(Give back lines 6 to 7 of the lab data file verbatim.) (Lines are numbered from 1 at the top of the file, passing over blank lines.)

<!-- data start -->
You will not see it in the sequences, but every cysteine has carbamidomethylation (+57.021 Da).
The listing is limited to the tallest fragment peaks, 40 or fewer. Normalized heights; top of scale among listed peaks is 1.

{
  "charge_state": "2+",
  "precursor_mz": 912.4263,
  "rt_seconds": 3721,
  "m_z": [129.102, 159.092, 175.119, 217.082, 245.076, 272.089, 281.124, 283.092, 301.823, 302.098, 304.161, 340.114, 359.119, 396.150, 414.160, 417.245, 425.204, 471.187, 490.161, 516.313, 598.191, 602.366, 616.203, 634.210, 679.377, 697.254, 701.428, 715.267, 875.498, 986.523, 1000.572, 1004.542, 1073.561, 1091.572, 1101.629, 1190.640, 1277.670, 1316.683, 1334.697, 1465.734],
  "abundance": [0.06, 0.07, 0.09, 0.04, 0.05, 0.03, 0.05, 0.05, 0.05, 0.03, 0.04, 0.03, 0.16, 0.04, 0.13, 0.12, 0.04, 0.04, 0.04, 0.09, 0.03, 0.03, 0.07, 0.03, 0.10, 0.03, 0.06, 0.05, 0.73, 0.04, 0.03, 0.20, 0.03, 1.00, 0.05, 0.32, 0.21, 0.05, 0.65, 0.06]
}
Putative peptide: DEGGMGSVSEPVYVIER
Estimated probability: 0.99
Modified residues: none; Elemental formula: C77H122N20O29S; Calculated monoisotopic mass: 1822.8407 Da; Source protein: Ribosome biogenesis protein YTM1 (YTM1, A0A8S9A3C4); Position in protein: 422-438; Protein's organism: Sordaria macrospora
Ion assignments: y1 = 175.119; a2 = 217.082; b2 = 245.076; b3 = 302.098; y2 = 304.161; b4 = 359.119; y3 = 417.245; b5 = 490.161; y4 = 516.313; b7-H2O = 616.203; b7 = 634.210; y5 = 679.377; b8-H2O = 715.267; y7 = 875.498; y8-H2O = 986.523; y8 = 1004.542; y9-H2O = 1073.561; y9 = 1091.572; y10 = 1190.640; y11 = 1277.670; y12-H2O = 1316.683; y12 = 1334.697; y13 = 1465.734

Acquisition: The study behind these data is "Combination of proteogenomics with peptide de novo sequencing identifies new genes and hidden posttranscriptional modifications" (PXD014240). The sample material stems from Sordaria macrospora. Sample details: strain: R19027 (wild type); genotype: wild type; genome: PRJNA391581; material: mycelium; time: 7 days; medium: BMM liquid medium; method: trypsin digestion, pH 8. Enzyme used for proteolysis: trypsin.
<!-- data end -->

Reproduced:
  "rt_seconds": 3721,
  "m_z": [129.102, 159.092, 175.119, 217.082, 245.076, 272.089, 281.124, 283.092, 301.823, 302.098, 304.161, 340.114, 359.119, 396.150, 414.160, 417.245, 425.204, 471.187, 490.161, 516.313, 598.191, 602.366, 616.203, 634.210, 679.377, 697.254, 701.428, 715.267, 875.498, 986.523, 1000.572, 1004.542, 1073.561, 1091.572, 1101.629, 1190.640, 1277.670, 1316.683, 1334.697, 1465.734],